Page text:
Note from Beth: Yesterday, I was the honored guest at a Google Hangout hosted by the Packard Foundation to celebrate the work that I have done over the last five years as Visiting Scholar at the Packard Foundation. It was wonderful to see colleagues in the room and online, reflect on the work, and talk about next steps. Kathy Reich, Director of Organizational Effectiveness Grantmaking at the David and Lucile Packard Foundation, write up this summary of the session. I am looking forward to the next chapter of work which will continue to focus on networks, but how they can be used by nonprofit for learning that leads to greater impact. Stay tuned.
Guest Post: Celebrating Beth’s Five Years As Visiting Scholar at the Packard Foundation by Kathy Reich
Five years ago, the Packard Foundation was trying to figure out this whole social media thing. The idea of using social media for social impact was still pretty new, though it was certainly playing a pretty big role in the Presidential election. We sensed that we needed to figure out the role that technology and social media could play in the social sector, and that we needed to help our grantee partners figure it out too. And fast. But we didn’t quite know how to begin.
The job of figuring it out within the Packard Foundation fell to the Organizational Effectiveness (OE) program, which works closely with our grantees to strengthen their ability to adapt and thrive in complex environments. OE grants help nonprofits strengthen their leadership, organizations, and networks. They can, for example, provide executive directors with leadership training, organizations with skills and tools to develop strategic plans, and networks with training on the latest technologies to scale their work across the globe.
If anyone was going to help nonprofits learn how to use technology and social media to advance their missions, it should be us. The only problem was, we were just as lost as the nonprofits we wanted to help. If not more so.
Luckily, two visionary colleagues of mine, Stephanie McAuliffe and Chris DeCardy, had the great good luck to connect with Beth Kanter. An online conversation led to a phone call, and in March 2009, Beth arrived here for what was originally envisioned as a nine-month Visiting Scholarship.
Almost five years later, it’s hard to quantify the impact that Beth has had on the Packard Foundation, its grantee partners, and the nonprofit sector as a whole. She’s advised literally hundreds of Packard Foundation-funded organizations around the world on social media strategy and what it means to be a networked nonprofit. She’s written two books, The Networked Nonprofit and Measuring the Networked Nonprofit. And she’s taught me, and countless others, how to do the failure bow!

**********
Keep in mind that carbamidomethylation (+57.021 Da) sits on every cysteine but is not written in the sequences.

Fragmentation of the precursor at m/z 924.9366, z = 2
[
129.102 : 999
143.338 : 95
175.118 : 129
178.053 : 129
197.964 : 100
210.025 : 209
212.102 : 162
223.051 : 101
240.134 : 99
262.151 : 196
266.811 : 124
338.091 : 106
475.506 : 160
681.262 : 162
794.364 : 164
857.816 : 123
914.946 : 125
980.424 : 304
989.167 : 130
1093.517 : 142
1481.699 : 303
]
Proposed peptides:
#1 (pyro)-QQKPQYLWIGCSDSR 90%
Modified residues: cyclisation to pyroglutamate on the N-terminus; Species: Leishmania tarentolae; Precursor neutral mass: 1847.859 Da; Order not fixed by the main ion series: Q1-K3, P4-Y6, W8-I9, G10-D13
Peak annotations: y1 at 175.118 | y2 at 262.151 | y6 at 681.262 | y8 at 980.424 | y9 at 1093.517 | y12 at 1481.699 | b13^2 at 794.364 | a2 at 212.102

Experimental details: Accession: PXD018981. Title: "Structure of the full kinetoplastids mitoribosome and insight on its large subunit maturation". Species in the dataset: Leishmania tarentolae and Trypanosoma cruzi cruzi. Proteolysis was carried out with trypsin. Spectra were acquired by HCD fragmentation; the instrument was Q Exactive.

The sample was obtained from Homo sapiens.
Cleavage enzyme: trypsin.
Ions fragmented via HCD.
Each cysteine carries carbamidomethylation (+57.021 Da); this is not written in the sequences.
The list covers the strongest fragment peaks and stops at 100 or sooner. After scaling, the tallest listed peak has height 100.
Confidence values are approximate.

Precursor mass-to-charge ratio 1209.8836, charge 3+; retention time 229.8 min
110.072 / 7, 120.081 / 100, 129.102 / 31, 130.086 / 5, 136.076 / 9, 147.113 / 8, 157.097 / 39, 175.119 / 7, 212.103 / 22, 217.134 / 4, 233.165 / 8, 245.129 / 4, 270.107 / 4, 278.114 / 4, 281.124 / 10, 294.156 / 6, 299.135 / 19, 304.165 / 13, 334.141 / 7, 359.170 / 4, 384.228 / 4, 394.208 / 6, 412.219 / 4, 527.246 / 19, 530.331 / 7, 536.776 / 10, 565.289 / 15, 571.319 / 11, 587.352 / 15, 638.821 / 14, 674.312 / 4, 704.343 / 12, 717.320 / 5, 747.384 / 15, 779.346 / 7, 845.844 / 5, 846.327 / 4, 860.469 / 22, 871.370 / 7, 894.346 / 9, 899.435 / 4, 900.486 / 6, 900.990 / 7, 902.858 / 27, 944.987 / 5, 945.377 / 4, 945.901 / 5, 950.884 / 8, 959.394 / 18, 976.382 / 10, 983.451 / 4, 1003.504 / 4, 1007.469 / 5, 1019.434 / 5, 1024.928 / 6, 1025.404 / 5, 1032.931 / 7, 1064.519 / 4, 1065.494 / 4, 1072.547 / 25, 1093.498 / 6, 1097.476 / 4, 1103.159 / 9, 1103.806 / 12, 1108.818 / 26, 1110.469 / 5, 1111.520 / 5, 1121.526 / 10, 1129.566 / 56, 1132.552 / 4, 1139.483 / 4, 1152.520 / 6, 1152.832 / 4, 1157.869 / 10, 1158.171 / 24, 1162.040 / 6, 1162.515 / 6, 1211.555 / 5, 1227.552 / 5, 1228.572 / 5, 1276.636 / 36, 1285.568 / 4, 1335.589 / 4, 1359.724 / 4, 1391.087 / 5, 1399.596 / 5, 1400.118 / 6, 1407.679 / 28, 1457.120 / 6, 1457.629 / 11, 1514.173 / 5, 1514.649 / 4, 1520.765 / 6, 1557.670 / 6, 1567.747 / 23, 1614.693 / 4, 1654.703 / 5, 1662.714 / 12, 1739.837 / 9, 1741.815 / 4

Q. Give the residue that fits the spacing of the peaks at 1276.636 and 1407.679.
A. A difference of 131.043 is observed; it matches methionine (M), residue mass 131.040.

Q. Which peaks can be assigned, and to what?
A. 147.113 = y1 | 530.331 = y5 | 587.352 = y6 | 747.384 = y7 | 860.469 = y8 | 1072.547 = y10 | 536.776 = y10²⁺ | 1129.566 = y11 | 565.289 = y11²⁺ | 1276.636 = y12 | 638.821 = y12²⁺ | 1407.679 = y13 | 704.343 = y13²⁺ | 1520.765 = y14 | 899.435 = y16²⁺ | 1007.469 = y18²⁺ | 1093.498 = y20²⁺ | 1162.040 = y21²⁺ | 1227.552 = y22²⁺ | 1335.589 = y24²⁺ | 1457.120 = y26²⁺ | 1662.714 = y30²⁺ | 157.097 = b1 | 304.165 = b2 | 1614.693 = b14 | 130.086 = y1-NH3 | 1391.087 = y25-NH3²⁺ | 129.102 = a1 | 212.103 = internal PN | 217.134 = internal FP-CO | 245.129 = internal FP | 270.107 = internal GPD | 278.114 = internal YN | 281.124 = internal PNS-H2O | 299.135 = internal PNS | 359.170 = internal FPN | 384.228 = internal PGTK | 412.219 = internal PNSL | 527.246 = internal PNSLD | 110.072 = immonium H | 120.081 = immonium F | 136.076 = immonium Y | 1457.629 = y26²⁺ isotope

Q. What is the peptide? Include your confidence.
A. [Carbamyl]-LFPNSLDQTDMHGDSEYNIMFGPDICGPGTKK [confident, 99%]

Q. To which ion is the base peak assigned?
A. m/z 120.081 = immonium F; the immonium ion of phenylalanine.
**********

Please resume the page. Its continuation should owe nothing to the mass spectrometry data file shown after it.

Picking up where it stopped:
But what’s truly extraordinary about Beth is how she does her work—the humility, kindness, and generosity of spirit that she brings to every interaction. She manages to make everyone feel like they have wisdom to bring to the table (or the wiki). She makes everyone feel like failure is okay.
Yesterday, we hosted “The Beth Effect”, a Google Hangout filmed live from our headquarters in front of an intimate studio audience of Beth’s local friends and colleagues. Maybe you saw it (#thebetheffect was trending on Twitter). It was a time for us in the nonprofit sector to reflect on what Beth means to us—to appreciate what we’ve learned with her as our teacher, mentor and friend.
John Kenyon (@jakenyon), nonprofit tech guru and frequent collaborator of Beth’s, did a wonderful job interviewing Beth – teasing out the stories, A-ha moments, failures – and giving Beth the space to talk openly about her next chapter. Also with us were three nonprofit sector leaders—Luis Chabolla (@cfluis) from the Community Foundation of Santa Cruz County, Jenifer Morgan (@ssireview) of Stanford Social Innovation Review, and Rachel Weidinger (@rachelannyes) from Upwell—who have worked with Beth during her Visiting Scholarship and have a few Beth stories of their own.
Thanks to Beth, we all crawled…or maybe we inched into using tech strategies and tools. Then we walked. Then we ran. And now, with Google Hangouts and Twitter Chats and hackathons, even the most technophobic among us are starting to fly. I feel so honored to call Beth my friend, and I know thousands of other blog readers and Twitter followers do as well.
Kathy Reich is Director of Organizational Effectiveness Grantmaking at the David and Lucile Packard Foundation. She tweets at @kdreich.